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Employers to increase pressure on doctors to justify costs

A survey of self-insured companies finds that many support efforts linking physician pay to quality and price measures.

By — Posted March 25, 2013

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Self-insured employers are expecting to turn their attention more frequently to physicians as they try to find ways to reduce the cost and increase the quality of their workers’ health care.

The likeliest trends that 583 companies, representing $103 billion in annual health spending, expect to see in the next five years are more health care price transparency; more new technologies, such as e-visits and telemedicine, to increase access; physician pay based more on quality, efficiency and outcomes; more benefit designs based on the value or cost of services; and more care delivered through accountable care organizations, patient-centered medical homes and other “highly coordinated” models.

The companies, surveyed by consultancy Towers Perrin and the National Business Group on Health, are looking at the value of physicians because outpatient care is where they spend most of their health claims dollars, said Helen Darling, president of NBGH, an employer coalition. If employers “are going to have an impact on bending the curve on increased costs, that’s where they’ll have to focus,” she said.

That is in addition, Darling said, to employers’ focus on making their employees more responsible for costs and trying to train them to have the eye for value in health care that employers want. In 2013, according to the Towers Perrin/NBGH survey, self-insured employers’ average health care costs per employee are expected to be $12,136, up 5.1% from $11,457. That would be the lowest increase in 15 years, driven in large part by employees shelling out more from their own pockets.

In the last three years, according to the Towers Perrin/NBGH survey, the employees’ share of out-of-pocket costs — including deductibles and premiums — went from 34% to 37% of the total cost per employee. Employees contribute 42% more to their health care than they did in 2008, compared with a 32% rise in the employer share. With employee pay going up only 1.6% during the last three years, taking in the slow recovery after the 2007-09 recession, employees are finding raises more than eaten up by health cost increases, Darling said.

She said employers want to see more doctors in plans that, for example, group physicians based on efficiency and quality metrics so that the onus is on employees to determine whether they want to pay even more out of pocket to see physicians who aren’t meeting those marks.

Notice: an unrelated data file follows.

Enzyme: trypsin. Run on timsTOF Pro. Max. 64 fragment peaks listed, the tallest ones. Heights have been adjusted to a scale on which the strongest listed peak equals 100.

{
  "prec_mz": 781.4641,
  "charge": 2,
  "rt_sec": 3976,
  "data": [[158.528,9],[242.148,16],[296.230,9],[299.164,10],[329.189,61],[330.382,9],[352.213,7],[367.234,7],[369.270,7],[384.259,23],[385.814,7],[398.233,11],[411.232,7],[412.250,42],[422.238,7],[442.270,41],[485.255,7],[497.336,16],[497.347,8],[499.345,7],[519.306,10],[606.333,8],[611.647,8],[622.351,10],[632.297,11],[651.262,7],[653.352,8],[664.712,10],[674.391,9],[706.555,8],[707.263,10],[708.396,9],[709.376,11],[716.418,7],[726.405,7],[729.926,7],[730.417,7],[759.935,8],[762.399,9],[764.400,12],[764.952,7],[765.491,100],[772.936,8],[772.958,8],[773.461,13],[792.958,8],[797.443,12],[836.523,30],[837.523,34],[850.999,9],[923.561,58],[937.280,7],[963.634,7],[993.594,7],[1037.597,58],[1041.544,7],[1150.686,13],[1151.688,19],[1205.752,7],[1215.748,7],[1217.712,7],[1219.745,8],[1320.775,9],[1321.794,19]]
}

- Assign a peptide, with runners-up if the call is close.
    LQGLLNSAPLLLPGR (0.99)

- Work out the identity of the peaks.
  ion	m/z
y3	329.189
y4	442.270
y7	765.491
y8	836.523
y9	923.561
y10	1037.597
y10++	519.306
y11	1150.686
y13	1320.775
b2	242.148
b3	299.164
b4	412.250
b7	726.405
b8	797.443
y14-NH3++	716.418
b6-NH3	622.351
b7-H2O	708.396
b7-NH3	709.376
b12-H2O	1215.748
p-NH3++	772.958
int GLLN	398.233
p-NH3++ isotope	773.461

But the idea is not to punish doctors merely based on cost, Darling said. Companies have “learned more about what’s driving costs and increasing quality,” she said. “They’ve become more sophisticated about looking at solutions.”

Darling said she hopes physicians work in “partnership” with employers in finding ways to provide the right care at the right time, for the right price, and that they will have discussions with patients about the value — or lack thereof — of certain tests and procedures.

Darling in particular spoke positively about the American Board of Internal Medicine Foundation’s Choosing Wisely initiative. It has a list, so far, of 135 tests, procedures and other medical interventions that physicians are supposed to think twice about ordering because they are ineffective or unnecessary. The list was put together through submissions from specialty medical societies.

“People trust their doctors, so physicians are in a crucial role,” Darling said. “We’re glad to see physician leadership on this.”

An American Medical Association Council on Ethical and Judicial Affairs report in 2012 declared that wise stewardship of limited health resources is an ethical obligation for physicians. The report defined stewardship as centered on what is best for the patient, with physicians using their knowledge on the efficacy of treatments, tests and procedures, and their short-term and long-term costs, to determine what will improve a patient’s health without spending too much or too little.

The latest Towers Perrin/NBGH report notes that 85% of employers are committed to providing health benefits at least during the next five years, even though the Affordable Care Act, in theory, would allow them to drop coverage and have employees get their insurance through state-based exchanges. However, employers said they were concentrating on reining in costs before an excise tax on high-costs plans is scheduled to go into effect in 2018 under the ACA.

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